A post from my old Marvel bog in which I answer a question submitted by a reader.
I’m a bit behind, but reader Matt DiCarlo sent me this e-mail last December:
I realize you’re super busy, so I’ll make this quick. If you don’t have time, I totally understand. I’m being cheeky enough just sending you a direct e-mail, I figure. I just got a year’s subscription to the Marvel Online comics and started off by rereading Avengers: The Ultron Imperative and Infinity Gauntlet, neither of which I’d looked at in about ten years, and it sort of crystallized a thought I’d been bouncing around since trying to get some lapsed older fans back into Marvel and finding them uninterested. The thought is more about the state of a post-superhero MU than about old fans getting back into the product though.
I sum it up here, best I can: http://www.comicbloc.com/forums/showthread.php?t=66926, though obviously it was a bit hastily written and I tempered that note to the audience of the board, what being older DC fans, generally. Personally, I think the post-Civil War direction of the MU is fascinating, and I think the breakdown of the traditional Secret Wars style Hero/Villain groupings is a huge part of it.
What I’m mainly curious about, from your POV, is where or not you feel that there actually is a centralized push to present the characters as three-dimensional humans and not just placed into the previous hero/villain pairings that could be categorized in those Marvel trading cards I had as a kid (though of course the Marvel heroes were always human, but now they seem to me to be more like well-developed protagonists as opposed to well-developed “super heroes” or “super-villains”), and also how that sort of an idea ties into or conflicts with things like the branding/synergy meeting ran by Alan Fine you talked about in your blog last week, because I find the potential conflicts there fascinating, especially considering the high % of Marvel’s revenue that comes from something other than the publishing wing and the past about faces like the Princess Di story in X-Statix. I love all the insight into how the machine works and spend probably more time than I should trying to make heads or tails of how the heck DC works compared to the Marvel right now (generally, not well, if I had to sum it up). It’s a great spectator sport. The most recent Cup of Joe was all about communication with the fans and I think you guys go above and beyond when it comes to being open with us.
If you get a couple of minutes, take a look. I’d love to hear your thoughts about it in a future blog.
Irregardless, thanks for the good comics. For the last few years, you guys have really been giving me a product I can get behind as a fan, and I do appreciate it.
Matt, I don’t know that there’s been a specific push to blur the line between heroes and villains so much as there has been a steady stride towards greater sophistication and subtlety in our storytelling—but that may wind up being the same thing. But this is really nothing new for Marvel. We’ve seen villains like the Scarlet Witch and Hawkeye go from being part of the Brotherhood of Evil Mutants to honored members of the Avengers. We’ve seen Magneto put aside his enmity with the X-Men and even become the headmaster of their school. And we’ve seen Jean Grey destroy entire civilizations, and Yellowjacket strike his wife. Marvel characters, more so than any others, have always been depicted in shades of grey, and with feet of clay.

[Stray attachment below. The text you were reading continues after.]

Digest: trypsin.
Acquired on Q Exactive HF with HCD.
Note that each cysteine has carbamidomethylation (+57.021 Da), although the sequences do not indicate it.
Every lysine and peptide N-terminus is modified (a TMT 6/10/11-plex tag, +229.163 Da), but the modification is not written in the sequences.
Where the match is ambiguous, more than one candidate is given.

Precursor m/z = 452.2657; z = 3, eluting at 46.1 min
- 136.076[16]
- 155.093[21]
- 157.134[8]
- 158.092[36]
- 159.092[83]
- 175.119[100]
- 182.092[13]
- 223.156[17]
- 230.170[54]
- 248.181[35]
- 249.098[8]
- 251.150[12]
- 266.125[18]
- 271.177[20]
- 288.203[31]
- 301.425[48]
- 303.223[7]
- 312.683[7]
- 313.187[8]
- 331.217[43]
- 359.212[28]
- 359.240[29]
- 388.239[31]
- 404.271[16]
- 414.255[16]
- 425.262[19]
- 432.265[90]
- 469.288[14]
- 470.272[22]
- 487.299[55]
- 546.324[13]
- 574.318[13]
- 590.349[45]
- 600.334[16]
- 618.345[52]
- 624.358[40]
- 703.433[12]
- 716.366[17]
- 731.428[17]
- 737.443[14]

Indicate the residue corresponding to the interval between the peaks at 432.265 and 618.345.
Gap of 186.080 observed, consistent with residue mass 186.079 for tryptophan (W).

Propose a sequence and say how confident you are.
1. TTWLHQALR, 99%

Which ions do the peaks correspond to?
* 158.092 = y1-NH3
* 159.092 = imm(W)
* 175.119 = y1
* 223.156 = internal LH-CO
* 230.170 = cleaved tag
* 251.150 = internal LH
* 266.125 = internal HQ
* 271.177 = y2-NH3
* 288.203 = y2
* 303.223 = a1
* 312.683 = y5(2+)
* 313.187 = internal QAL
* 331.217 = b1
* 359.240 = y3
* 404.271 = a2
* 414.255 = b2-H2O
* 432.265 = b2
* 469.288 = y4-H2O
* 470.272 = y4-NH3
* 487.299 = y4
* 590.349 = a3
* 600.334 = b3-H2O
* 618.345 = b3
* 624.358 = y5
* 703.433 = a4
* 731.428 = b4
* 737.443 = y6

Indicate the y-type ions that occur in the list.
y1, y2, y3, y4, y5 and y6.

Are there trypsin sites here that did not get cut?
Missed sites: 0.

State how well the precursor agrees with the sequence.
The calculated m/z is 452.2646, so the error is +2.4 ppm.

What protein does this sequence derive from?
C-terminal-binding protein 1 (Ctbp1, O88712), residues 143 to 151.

But I think that, in general, our heroes are still heroic, and our villains are still villainous, and it’s not all that difficult to tell them apart. But allowing characters to make interesting choices leads to good stories, so long as those choices feel consistent with the core of what makes the character tick. I thought Brian Bendis did this brilliantly during his run with Alex Maleev on DAREDEVIL once Matt Murdock’s identity was revealed. Every issue, he would put Matt’s back to the wall, and every month I’d wonder how he was going to get out of his predicament—and then the character would choose to lie, or choose to evade, or choose to do something I’d never considered that he would do in order to deal with his immediate situation. And yet, every one of those choices felt consistent to me—consistent with a guy who was up against it and was willing to make first small compromises and then larger and larger ones in order to try to make it across that tightrope and keep his life and the lives of his loved ones from going into the crapper. And like watching THE SHIELD on FX, part of the fun and all of the suspense is in seeing just how long the lead character can manage to string circumstances together and make it through to fight another day.
This sort of more rounded characterization may not be to everybody’s liking, but I think it’s a natural evolution of the kinds of stories that Marvel has always told. (And none of it means that you couldn’t list “hero” or “villain” on these guys’ trading cards…)